In episode 109 of HBO’s Watchmen, the character Adrian Veidt aka Ozymandias (Jeremy Irons) goes through a carbonizing effect, rendering him as a golden statue.

Behind that work was Pixomondo, via its Stuttgart branch, which also delivered the shattering mirror effects in the fun house in episode 105. Here, Pixomondo team members break down, using behind the scenes imagery, how those sequences were achieved.

The Carbonizing Effect

Adam Figielski, visual effects supervisor, Pixomondo: Most of us know the process of the carbon-freezing effect from The Empire Strikes Back. But early on in the production it was clear: this time the procedure should be shown in close-up, not hiding behind a steam curtain.

Adam Figielski: The carbonite style effect had to spray onto a live action Adrian Veidt, and then match the look of the prop statue seen elsewhere in the series. The buildup had to be interesting and organic, but happen rapidly enough to fill the conceit that he is flash-frozen by it. Production VFX supervisor Erik Henry wanted the effect to be powerful like a liquid nitrogen release.

Adam Figielski: For reference and discussion purposes, we also captured different deodorant sprays, hair sprays and adhesive sprays in slow motion hitting different surfaces, causing the Stuttgart office smell like a drugstore for days.

Marc Joos, head of CGFX, Pixomondo: For the carbonizing effect we created an infection setup in Houdini that was crawling over the surface outwards from the position the spray would hit the character. Using it as a mask to reveal several ripple effects and noise patterns that eventually created the look of the freezing, additionally providing AOV’s for Comp to enhance the frosted over coating of the the surface.

Additionally we used the infection mask to create a secondary layer of particles emitted from the surface as a reaction of the spray acting on the body, advecting the particles with the turbulences generated by the underlaying pyro sim of the spray.

Funhouse Mirrors

Adam Figielski: The shot was tech-vised [by Pixomondo in LA] to determine how to shoot both the primary image of the actor and the reflections. Based on the tech-vis, production placed several cameras filming at the same time at appropriate angles so all of the reflections are synchronized versions of the actual actor’s performance. The greenscreen takes needed to seamlessly match on set footage, so we first recreated the set fully digital based on set scans and on set photography provided to us by Erik Henry.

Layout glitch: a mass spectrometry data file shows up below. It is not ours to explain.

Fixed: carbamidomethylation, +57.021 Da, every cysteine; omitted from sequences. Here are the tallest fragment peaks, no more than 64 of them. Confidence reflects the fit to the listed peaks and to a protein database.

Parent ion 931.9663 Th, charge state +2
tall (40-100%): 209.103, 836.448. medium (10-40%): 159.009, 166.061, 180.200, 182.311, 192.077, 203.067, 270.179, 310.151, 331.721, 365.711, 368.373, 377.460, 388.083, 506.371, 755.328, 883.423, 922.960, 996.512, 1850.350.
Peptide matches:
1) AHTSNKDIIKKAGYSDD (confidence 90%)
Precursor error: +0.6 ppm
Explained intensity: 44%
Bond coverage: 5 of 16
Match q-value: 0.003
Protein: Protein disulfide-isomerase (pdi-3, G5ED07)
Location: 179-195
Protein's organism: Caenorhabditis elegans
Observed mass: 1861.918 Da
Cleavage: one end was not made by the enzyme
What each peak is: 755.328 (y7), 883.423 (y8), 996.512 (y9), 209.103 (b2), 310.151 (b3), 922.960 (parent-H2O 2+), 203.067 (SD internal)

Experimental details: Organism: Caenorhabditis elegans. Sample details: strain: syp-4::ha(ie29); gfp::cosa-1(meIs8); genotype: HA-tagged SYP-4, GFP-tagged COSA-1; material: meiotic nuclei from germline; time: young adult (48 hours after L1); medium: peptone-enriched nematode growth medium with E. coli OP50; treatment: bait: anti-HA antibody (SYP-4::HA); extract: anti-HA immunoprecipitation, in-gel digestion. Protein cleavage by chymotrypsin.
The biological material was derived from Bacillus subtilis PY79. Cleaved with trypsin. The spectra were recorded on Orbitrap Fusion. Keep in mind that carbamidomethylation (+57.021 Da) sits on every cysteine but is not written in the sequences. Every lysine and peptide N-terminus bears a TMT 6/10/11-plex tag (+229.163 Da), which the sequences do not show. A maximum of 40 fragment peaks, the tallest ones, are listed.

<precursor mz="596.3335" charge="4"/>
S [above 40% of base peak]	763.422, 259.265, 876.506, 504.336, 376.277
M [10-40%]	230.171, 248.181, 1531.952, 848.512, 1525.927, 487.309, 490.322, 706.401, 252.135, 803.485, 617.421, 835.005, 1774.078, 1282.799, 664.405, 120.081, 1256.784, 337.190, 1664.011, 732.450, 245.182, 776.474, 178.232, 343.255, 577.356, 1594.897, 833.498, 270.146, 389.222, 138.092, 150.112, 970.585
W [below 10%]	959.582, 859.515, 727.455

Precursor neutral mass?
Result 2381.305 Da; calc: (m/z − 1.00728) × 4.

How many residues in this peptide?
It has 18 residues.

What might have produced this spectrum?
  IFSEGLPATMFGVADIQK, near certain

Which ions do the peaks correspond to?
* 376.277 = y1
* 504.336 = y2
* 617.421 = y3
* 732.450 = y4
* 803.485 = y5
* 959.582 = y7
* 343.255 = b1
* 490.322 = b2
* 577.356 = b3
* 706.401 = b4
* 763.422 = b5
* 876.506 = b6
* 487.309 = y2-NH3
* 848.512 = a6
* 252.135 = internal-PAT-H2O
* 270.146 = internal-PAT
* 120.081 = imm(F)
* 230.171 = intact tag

One of the more specific challenges here was the timing. In order to hit the required beats and the preferred timing Erik was looking for, we had to make sure that we were able to orchestrate every unique glass shard. We had multiple reflections behind the actor shatter, revealing additional reflections behind him that shatter and break, and so on.

It was tricky to keep a clear and readable frame with all the action, motion blur, depth of field and wobbling camera. Too much glass dropping for instance made the effect looking like a waterfall. At the end, a fine balance between simulated glass falling down or shooting out, was arranged in Maya to refine the timing.

Also, the timing and layout of the mirror cracks was built to help tell the story of the psychic blast propagating as a wave through the scene.

Christoph Schmidt, head of 3D, Pixomondo: The first challenge was to matchmove those shots. It took us quite some time to figure out if the actor is actually directly in front of the camera or if it’s just his reflection. We had shots, were the camera was pointing directly onto a mirror, that reflected another mirror, that showed our actor in front of a lot more mirrors. Without a 3D scan of the mirror cabinet, that would have been completely impossible.

The next challenge was to recreate the actor’s reflections in all of those scattering mirrors. On set, the actor’s performance was filmed with 6 cameras surrounding the actor in 60 degree steps. Our approach was similar to the way games are created. We projected those 6 plates onto planes intersecting at a 60 degree angle meeting where the actor was standing, and used the planes normals to drive their visibility. This way, every reflection automatically showed the plate that is closest to what we actually would see in real life.

Also, rendering those reflections was challenging. We really had to bump up raydepth, and we were not able to use AOVs the way we’re used to. All utility passes, like a ZDepth, are not raytraced. They just sample the first geometry they hit. Doing motion blur and depth of field in comp was therefore impossible and needed to be rendered. Mattes where actually raytraced images of constant materials.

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